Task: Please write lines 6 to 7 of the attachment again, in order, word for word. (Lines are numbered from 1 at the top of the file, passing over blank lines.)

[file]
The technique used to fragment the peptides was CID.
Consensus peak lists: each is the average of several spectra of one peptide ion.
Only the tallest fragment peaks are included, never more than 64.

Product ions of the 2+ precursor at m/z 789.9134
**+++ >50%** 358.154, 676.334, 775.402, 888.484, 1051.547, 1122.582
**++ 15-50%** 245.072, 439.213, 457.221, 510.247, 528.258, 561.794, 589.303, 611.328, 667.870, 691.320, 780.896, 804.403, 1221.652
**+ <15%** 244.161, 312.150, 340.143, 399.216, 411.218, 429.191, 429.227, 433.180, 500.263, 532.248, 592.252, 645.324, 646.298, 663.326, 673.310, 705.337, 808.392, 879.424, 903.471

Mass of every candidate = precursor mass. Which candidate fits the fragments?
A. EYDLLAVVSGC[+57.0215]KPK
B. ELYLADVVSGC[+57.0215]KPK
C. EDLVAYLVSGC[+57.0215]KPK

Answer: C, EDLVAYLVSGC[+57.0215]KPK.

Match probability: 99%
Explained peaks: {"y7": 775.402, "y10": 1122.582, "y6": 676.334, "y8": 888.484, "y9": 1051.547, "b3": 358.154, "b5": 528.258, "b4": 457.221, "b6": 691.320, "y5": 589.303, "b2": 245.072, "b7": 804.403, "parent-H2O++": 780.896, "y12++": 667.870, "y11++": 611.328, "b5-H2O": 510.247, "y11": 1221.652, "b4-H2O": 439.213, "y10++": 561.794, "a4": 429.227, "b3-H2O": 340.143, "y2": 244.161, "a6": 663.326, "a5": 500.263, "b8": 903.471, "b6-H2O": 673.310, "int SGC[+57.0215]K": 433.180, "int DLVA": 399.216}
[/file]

**++ 15-50%** 245.072, 439.213, 457.221, 510.247, 528.258, 561.794, 589.303, 611.328, 667.870, 691.320, 780.896, 804.403, 1221.652
**+ <15%** 244.161, 312.150, 340.143, 399.216, 411.218, 429.191, 429.227, 433.180, 500.263, 532.248, 592.252, 645.324, 646.298, 663.326, 673.310, 705.337, 808.392, 879.424, 903.471